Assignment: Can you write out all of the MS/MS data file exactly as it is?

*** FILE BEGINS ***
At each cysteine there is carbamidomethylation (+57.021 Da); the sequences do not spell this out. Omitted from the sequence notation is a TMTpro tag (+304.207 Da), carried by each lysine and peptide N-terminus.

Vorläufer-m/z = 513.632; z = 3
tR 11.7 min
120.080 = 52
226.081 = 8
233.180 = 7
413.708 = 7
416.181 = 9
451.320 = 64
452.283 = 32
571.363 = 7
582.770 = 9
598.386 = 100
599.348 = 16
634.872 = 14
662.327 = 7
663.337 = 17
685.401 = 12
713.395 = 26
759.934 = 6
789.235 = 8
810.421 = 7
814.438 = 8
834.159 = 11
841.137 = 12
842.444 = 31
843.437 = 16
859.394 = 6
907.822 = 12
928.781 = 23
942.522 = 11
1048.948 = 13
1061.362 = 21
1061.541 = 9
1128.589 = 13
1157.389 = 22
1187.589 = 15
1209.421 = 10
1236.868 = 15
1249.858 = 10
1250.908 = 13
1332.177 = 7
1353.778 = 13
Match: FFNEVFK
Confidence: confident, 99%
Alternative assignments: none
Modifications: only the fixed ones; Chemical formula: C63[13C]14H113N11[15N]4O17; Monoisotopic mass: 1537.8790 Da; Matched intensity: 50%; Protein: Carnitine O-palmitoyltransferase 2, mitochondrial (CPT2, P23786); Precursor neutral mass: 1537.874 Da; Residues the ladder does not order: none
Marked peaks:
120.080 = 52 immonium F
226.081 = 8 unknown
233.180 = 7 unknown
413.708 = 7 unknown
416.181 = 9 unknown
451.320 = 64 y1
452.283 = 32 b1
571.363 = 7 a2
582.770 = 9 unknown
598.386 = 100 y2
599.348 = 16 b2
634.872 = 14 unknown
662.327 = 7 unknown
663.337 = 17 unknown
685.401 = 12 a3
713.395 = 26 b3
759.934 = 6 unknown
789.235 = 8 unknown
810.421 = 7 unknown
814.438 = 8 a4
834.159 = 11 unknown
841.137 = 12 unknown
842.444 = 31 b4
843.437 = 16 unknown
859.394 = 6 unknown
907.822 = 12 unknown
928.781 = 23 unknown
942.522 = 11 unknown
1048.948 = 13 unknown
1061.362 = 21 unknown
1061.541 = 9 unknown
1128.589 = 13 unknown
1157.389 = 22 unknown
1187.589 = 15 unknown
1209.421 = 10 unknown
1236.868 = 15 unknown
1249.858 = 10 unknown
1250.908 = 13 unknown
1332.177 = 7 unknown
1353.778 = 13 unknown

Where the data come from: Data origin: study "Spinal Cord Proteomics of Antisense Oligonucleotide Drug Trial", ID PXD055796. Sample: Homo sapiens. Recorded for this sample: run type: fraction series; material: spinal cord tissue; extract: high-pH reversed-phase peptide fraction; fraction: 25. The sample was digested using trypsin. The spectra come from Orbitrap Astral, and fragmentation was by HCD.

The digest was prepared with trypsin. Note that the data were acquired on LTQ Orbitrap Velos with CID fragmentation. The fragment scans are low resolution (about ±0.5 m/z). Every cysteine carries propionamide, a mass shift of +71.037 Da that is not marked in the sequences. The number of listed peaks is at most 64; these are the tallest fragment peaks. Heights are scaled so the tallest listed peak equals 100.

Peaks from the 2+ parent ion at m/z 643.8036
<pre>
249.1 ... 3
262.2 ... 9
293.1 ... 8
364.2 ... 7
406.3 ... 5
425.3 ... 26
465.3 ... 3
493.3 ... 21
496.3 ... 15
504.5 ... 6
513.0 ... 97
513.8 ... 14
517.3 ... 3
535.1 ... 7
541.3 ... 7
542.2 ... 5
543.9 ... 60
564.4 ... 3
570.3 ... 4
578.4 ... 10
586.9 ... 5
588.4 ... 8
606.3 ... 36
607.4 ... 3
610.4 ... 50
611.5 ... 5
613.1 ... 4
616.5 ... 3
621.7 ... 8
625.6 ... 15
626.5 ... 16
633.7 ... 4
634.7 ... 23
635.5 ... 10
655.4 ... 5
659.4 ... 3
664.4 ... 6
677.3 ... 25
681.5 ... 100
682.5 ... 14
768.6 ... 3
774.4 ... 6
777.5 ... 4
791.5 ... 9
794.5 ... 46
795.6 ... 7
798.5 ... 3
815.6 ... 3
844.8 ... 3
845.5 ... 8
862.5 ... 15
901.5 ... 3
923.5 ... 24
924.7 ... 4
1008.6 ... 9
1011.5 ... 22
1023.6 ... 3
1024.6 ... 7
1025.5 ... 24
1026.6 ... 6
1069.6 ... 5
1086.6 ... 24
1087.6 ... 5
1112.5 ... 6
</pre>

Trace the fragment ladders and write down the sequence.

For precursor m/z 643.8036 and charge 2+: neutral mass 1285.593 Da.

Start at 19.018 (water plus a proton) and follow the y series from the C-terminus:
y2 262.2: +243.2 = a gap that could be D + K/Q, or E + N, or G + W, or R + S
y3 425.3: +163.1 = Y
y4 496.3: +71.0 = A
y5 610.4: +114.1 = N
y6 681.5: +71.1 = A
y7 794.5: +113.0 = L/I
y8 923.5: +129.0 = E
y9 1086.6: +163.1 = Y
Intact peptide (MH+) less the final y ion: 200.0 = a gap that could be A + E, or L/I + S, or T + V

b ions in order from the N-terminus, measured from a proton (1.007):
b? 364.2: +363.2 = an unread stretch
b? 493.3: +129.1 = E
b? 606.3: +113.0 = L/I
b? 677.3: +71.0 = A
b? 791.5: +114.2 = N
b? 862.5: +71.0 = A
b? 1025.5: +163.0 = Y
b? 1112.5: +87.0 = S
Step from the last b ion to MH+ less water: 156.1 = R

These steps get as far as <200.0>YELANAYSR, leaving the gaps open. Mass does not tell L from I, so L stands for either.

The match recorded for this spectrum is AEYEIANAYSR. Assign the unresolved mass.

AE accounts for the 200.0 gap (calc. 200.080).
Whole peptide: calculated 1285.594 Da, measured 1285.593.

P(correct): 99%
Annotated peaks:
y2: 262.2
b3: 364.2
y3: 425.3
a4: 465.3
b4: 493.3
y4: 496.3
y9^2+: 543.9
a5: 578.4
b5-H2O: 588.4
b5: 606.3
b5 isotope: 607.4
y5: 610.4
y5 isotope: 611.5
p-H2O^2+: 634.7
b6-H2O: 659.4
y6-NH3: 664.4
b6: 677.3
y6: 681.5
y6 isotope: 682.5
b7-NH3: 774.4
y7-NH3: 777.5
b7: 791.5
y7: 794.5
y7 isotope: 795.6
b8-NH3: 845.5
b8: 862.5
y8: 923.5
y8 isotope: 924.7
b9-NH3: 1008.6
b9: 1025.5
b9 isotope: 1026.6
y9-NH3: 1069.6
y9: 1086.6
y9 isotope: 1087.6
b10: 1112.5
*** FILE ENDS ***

At each cysteine there is carbamidomethylation (+57.021 Da); the sequences do not spell this out. Omitted from the sequence notation is a TMTpro tag (+304.207 Da), carried by each lysine and peptide N-terminus.

Vorläufer-m/z = 513.632; z = 3
tR 11.7 min
120.080 = 52
226.081 = 8
233.180 = 7
413.708 = 7
416.181 = 9
451.320 = 64
452.283 = 32
571.363 = 7
582.770 = 9
598.386 = 100
599.348 = 16
634.872 = 14
662.327 = 7
663.337 = 17
685.401 = 12
713.395 = 26
759.934 = 6
789.235 = 8
810.421 = 7
814.438 = 8
834.159 = 11
841.137 = 12
842.444 = 31
843.437 = 16
859.394 = 6
907.822 = 12
928.781 = 23
942.522 = 11
1048.948 = 13
1061.362 = 21
1061.541 = 9
1128.589 = 13
1157.389 = 22
1187.589 = 15
1209.421 = 10
1236.868 = 15
1249.858 = 10
1250.908 = 13
1332.177 = 7
1353.778 = 13
Match: FFNEVFK
Confidence: confident, 99%
Alternative assignments: none
Modifications: only the fixed ones; Chemical formula: C63[13C]14H113N11[15N]4O17; Monoisotopic mass: 1537.8790 Da; Matched intensity: 50%; Protein: Carnitine O-palmitoyltransferase 2, mitochondrial (CPT2, P23786); Precursor neutral mass: 1537.874 Da; Residues the ladder does not order: none
Marked peaks:
120.080 = 52 immonium F
226.081 = 8 unknown
233.180 = 7 unknown
413.708 = 7 unknown
416.181 = 9 unknown
451.320 = 64 y1
452.283 = 32 b1
571.363 = 7 a2
582.770 = 9 unknown
598.386 = 100 y2
599.348 = 16 b2
634.872 = 14 unknown
662.327 = 7 unknown
663.337 = 17 unknown
685.401 = 12 a3
713.395 = 26 b3
759.934 = 6 unknown
789.235 = 8 unknown
810.421 = 7 unknown
814.438 = 8 a4
834.159 = 11 unknown
841.137 = 12 unknown
842.444 = 31 b4
843.437 = 16 unknown
859.394 = 6 unknown
907.822 = 12 unknown
928.781 = 23 unknown
942.522 = 11 unknown
1048.948 = 13 unknown
1061.362 = 21 unknown
1061.541 = 9 unknown
1128.589 = 13 unknown
1157.389 = 22 unknown
1187.589 = 15 unknown
1209.421 = 10 unknown
1236.868 = 15 unknown
1249.858 = 10 unknown
1250.908 = 13 unknown
1332.177 = 7 unknown
1353.778 = 13 unknown

Where the data come from: Data origin: study "Spinal Cord Proteomics of Antisense Oligonucleotide Drug Trial", ID PXD055796. Sample: Homo sapiens. Recorded for this sample: run type: fraction series; material: spinal cord tissue; extract: high-pH reversed-phase peptide fraction; fraction: 25. The sample was digested using trypsin. The spectra come from Orbitrap Astral, and fragmentation was by HCD.

The digest was prepared with trypsin. Note that the data were acquired on LTQ Orbitrap Velos with CID fragmentation. The fragment scans are low resolution (about ±0.5 m/z). Every cysteine carries propionamide, a mass shift of +71.037 Da that is not marked in the sequences. The number of listed peaks is at most 64; these are the tallest fragment peaks. Heights are scaled so the tallest listed peak equals 100.

Peaks from the 2+ parent ion at m/z 643.8036
<pre>
249.1 ... 3
262.2 ... 9
293.1 ... 8
364.2 ... 7
406.3 ... 5
425.3 ... 26
465.3 ... 3
493.3 ... 21
496.3 ... 15
504.5 ... 6
513.0 ... 97
513.8 ... 14
517.3 ... 3
535.1 ... 7
541.3 ... 7
542.2 ... 5
543.9 ... 60
564.4 ... 3
570.3 ... 4
578.4 ... 10
586.9 ... 5
588.4 ... 8
606.3 ... 36
607.4 ... 3
610.4 ... 50
611.5 ... 5
613.1 ... 4
616.5 ... 3
621.7 ... 8
625.6 ... 15
626.5 ... 16
633.7 ... 4
634.7 ... 23
635.5 ... 10
655.4 ... 5
659.4 ... 3
664.4 ... 6
677.3 ... 25
681.5 ... 100
682.5 ... 14
768.6 ... 3
774.4 ... 6
777.5 ... 4
791.5 ... 9
794.5 ... 46
795.6 ... 7
798.5 ... 3
815.6 ... 3
844.8 ... 3
845.5 ... 8
862.5 ... 15
901.5 ... 3
923.5 ... 24
924.7 ... 4
1008.6 ... 9
1011.5 ... 22
1023.6 ... 3
1024.6 ... 7
1025.5 ... 24
1026.6 ... 6
1069.6 ... 5
1086.6 ... 24
1087.6 ... 5
1112.5 ... 6
</pre>

Trace the fragment ladders and write down the sequence.

For precursor m/z 643.8036 and charge 2+: neutral mass 1285.593 Da.

Start at 19.018 (water plus a proton) and follow the y series from the C-terminus:
y2 262.2: +243.2 = a gap that could be D + K/Q, or E + N, or G + W, or R + S
y3 425.3: +163.1 = Y
y4 496.3: +71.0 = A
y5 610.4: +114.1 = N
y6 681.5: +71.1 = A
y7 794.5: +113.0 = L/I
y8 923.5: +129.0 = E
y9 1086.6: +163.1 = Y
Intact peptide (MH+) less the final y ion: 200.0 = a gap that could be A + E, or L/I + S, or T + V

b ions in order from the N-terminus, measured from a proton (1.007):
b? 364.2: +363.2 = an unread stretch
b? 493.3: +129.1 = E
b? 606.3: +113.0 = L/I
b? 677.3: +71.0 = A
b? 791.5: +114.2 = N
b? 862.5: +71.0 = A
b? 1025.5: +163.0 = Y
b? 1112.5: +87.0 = S
Step from the last b ion to MH+ less water: 156.1 = R

These steps get as far as <200.0>YELANAYSR, leaving the gaps open. Mass does not tell L from I, so L stands for either.

The match recorded for this spectrum is AEYEIANAYSR. Assign the unresolved mass.

AE accounts for the 200.0 gap (calc. 200.080).
Whole peptide: calculated 1285.594 Da, measured 1285.593.

P(correct): 99%
Annotated peaks:
y2: 262.2
b3: 364.2
y3: 425.3
a4: 465.3
b4: 493.3
y4: 496.3
y9^2+: 543.9
a5: 578.4
b5-H2O: 588.4
b5: 606.3
b5 isotope: 607.4
y5: 610.4
y5 isotope: 611.5
p-H2O^2+: 634.7
b6-H2O: 659.4
y6-NH3: 664.4
b6: 677.3
y6: 681.5
y6 isotope: 682.5
b7-NH3: 774.4
y7-NH3: 777.5
b7: 791.5
y7: 794.5
y7 isotope: 795.6
b8-NH3: 845.5
b8: 862.5
y8: 923.5
y8 isotope: 924.7
b9-NH3: 1008.6
b9: 1025.5
b9 isotope: 1026.6
y9-NH3: 1069.6
y9: 1086.6
y9 isotope: 1087.6
b10: 1112.5